Growing up in Lebanon, I got used to giving and receiving directions to my home as, "take the second right turn after the chicken restaurant, continue straight past the two gas stations, it's the first building on the left after the falafel stand, with a flower shop below it and facing a pharmacy." I even remember how long I had to stay on hold on the phone with some government dude just to get the ZIP code for my area. Then I opened my own pharmacy in a different area of Lebanon, where the streets were divided by colored sectors and the buildings were numbered, but still, no one used the provided addresses because they were accustomed to the old way of doing things. Now my pharmacy is a landmark that people use to point others to their houses.

So you can imagine how difficult it is to get to a new restaurant or a place in an area you don't know in Lebanon, when you have no address and Google Maps is of little help because businesses struggle to even figure out the proper way to get a verified listing here. It's a matter of calling the place or some friends to get directions, then heading there with a vague idea and stopping a couple of times to ask strangers on the street if you're going in the right direction.

That might change if people and businesses start using plus codes (aka Open Location Codes) more. And it applies not only for Lebanon, but countless other countries and areas in the world with no appropriate street address system. Google gives the example of Kibera in Kenya and Kathmandu in Nepal, but also a specific area of the beach in Atlantic Beach, or any remote location used by emergency or crisis response teams — the uses can be wide and varied. Plus codes are shorter than latitudes and longitudes, easier to share, not capital-reliant, and you can even only use the last four digits with the city or area name to make them easier to remember and type.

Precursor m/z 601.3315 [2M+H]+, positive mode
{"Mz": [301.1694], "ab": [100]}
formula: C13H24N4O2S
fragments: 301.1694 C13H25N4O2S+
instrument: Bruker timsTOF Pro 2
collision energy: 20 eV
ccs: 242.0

In order to get the plus code for a location or area, you can head over to plus.codes and see the short code with the area as well as the longer code beneath it (see: header image above). To use plus codes, all you have to do in Google Maps is type the short four digit code if you're already in the area, or add the region's name or use the long code if you're not.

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Using the short 4-digit plus code (if you're already in the area) or the longer one in Google Maps

This is quite awesome. I'm going to cross my fingers and hope that plus codes become mainstream so that people and businesses start using them in Lebanon and other countries that need them.